A Time to Speak —
Intimacy in Marriage

Deacon Derrick and Mistianna Barnes

Deacon Derrick: Intimacy in marriage can take on many forms. The first way many of us think of intimacy involves the type of love known as passionate love. This type of love is found through the sharing of your physical body with your spouse. Mistianna and I see sexuality as a gift given to us by God; a gift that unifies both our hearts and our bodies. While sex does bring us each physical pleasure, it also involves giving our complete selves to the other and being open to welcoming new life into our marriage. We believe being intimate with your spouse physically is a unifying, spiritual and life-giving act.

Mistianna: When Derrick and I were first married we could hardly keep our hands off each other. After Kailee was born our intimate time together decreased significantly. Changing diapers, nighttime feeding and a crying baby put a huge damper on our sex life. Opportunities for making love became even more challenging when Derrick and I got more involved in our careers and Kailee entered preschool. We hardly ever had time for long love-making sessions because we each worked long hours, and then came home to feed, bathe, and get our three-year-old in bed at a reasonable hour. That’s when spontaneous romance became an important part of our marriage. While Kailee watched Barney or read herself books after dinner, Derrick and I would sneak away to the laundry room and “fold laundry.” For us, this short, spontaneous, and intimate time together deeply connected us during a busy and chaotic time in our marriage.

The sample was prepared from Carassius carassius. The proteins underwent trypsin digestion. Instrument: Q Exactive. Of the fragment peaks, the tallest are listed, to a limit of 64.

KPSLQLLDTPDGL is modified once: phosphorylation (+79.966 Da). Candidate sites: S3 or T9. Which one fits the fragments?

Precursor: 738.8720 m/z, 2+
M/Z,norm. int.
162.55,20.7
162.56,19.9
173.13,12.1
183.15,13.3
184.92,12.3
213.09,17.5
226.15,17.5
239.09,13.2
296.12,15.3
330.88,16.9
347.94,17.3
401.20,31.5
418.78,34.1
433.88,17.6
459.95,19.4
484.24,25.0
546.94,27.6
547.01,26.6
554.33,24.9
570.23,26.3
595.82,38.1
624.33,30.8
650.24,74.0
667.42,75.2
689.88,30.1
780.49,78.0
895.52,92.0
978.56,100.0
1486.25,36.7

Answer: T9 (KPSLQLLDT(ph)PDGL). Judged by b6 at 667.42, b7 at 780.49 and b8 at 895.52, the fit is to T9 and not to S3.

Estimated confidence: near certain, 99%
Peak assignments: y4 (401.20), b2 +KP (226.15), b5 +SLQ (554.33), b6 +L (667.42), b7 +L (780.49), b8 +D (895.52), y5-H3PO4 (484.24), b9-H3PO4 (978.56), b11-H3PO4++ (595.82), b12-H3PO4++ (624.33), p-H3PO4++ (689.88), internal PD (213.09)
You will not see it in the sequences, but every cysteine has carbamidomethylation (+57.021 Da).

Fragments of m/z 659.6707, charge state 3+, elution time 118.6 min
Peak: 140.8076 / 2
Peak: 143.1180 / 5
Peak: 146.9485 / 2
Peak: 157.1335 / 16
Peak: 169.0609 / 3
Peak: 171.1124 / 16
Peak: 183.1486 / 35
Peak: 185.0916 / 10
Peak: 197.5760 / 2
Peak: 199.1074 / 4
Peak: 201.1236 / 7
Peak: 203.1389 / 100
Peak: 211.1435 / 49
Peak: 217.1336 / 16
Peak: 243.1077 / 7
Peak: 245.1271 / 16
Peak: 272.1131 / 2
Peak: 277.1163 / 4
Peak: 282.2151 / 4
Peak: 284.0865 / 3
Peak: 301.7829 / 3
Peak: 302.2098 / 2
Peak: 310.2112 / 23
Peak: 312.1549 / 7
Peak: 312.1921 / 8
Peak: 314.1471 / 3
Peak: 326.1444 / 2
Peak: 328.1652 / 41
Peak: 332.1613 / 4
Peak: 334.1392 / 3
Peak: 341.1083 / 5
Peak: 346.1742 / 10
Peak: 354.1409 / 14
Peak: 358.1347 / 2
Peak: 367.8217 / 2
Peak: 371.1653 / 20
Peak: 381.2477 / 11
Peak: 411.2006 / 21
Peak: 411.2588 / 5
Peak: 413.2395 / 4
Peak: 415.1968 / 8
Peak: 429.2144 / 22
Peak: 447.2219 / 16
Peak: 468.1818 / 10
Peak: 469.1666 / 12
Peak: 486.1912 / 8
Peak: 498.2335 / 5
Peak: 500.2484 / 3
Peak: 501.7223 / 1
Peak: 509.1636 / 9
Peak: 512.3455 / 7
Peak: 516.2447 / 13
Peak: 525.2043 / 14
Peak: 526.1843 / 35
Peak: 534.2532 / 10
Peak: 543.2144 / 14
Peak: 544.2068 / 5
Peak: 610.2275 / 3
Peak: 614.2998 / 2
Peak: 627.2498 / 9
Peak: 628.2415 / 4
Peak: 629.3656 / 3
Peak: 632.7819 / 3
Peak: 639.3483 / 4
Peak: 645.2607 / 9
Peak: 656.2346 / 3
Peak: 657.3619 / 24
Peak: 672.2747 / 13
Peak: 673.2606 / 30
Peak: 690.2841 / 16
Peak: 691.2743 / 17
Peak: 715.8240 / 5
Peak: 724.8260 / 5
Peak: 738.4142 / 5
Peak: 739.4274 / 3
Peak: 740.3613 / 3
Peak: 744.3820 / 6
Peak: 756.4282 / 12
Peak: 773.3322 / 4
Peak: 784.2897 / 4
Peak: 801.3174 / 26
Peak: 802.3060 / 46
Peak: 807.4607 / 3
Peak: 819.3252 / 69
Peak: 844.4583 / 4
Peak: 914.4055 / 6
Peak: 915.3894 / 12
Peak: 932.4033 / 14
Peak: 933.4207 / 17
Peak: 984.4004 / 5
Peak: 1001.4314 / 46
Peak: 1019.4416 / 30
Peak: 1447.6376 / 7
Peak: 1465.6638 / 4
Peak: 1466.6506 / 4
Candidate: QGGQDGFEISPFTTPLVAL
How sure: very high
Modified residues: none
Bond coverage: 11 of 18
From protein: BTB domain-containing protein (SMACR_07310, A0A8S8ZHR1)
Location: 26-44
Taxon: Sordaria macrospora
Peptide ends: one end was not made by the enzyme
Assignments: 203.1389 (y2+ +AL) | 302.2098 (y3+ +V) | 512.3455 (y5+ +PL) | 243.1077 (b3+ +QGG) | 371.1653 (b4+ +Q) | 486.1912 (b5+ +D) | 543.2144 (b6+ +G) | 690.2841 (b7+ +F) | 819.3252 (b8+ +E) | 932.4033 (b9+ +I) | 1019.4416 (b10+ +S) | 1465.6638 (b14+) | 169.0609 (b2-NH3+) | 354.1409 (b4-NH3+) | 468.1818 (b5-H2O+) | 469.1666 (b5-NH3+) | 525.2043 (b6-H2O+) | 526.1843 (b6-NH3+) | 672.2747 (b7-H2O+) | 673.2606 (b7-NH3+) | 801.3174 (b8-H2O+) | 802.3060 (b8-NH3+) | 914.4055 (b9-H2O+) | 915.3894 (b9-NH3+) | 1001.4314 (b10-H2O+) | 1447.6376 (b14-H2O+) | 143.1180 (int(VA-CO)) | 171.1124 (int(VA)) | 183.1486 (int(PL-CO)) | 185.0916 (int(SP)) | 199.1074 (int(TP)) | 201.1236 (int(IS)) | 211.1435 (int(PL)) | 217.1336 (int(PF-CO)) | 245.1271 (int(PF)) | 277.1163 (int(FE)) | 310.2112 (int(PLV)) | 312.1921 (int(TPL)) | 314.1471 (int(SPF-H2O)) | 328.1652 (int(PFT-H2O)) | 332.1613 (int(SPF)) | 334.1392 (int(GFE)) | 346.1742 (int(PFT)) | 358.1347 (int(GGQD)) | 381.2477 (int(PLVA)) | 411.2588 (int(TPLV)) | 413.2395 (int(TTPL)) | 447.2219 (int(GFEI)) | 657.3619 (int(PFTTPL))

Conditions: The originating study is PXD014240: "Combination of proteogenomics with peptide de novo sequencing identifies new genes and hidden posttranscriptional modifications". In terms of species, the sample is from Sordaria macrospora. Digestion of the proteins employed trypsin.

Deacon Derrick: The act of physical love is wonderful, but it is not the only form of intimacy in marriage. When Mistianna experienced a car wreck and went through 18 months of physical therapy to walk again, physical intimacy was impossible for us. Our intimacy centered around me holding her and reassuring her that everything was going to be alright. During Mistianna’s recovery, we also began to pray together as a couple. If you want to experience a whole new level of intimacy with your spouse, eavesdrop on their conversations with God. When Mistianna and I started praying together, we learned what we each were afraid of, worried about, excited over and happy about. Praying together for the first time felt weird and uncomfortable. As we became more comfortable praying, Mistianna and I grew closer to each other, achieved deeper intimacy with one another and developed a deeper relationship with God.

Mistianna: Intimacy in marriage changes throughout your lifetime as a couple. Whether you can hardly keep your hands off each other, sneak away to “fold laundry” together, lovingly hold each other when physical intimacy isn’t possible, pray together or reconnect after your kids leave the nest, intimacy plays an important role in your marriage. My Momma used to refer to sex in marriage as the icing on top of a cake. While we all enjoy eating cake, we enjoy cake with icing even more. That is what making love brings to marriage: And while the icing is only one part of the cake, it is a necessary aspect.

Deacon Derrick and Mistianna Barnes serve as marriage preparation coordinators for the Archdiocese of Louisville and are assigned to St. Margaret Mary Church. They blog about marriage at sacredmessymarriage.com/.

The Record
Written By
The Record
More from The Record
Consuela a Mi Gente — El Proceso de Asignación de Sacerdotes
Como es habitual, varias de nuestras comunidades parroquiales experimentarán cambios debido a...
Read More
0 replies on “A Time to Speak —
Intimacy in Marriage”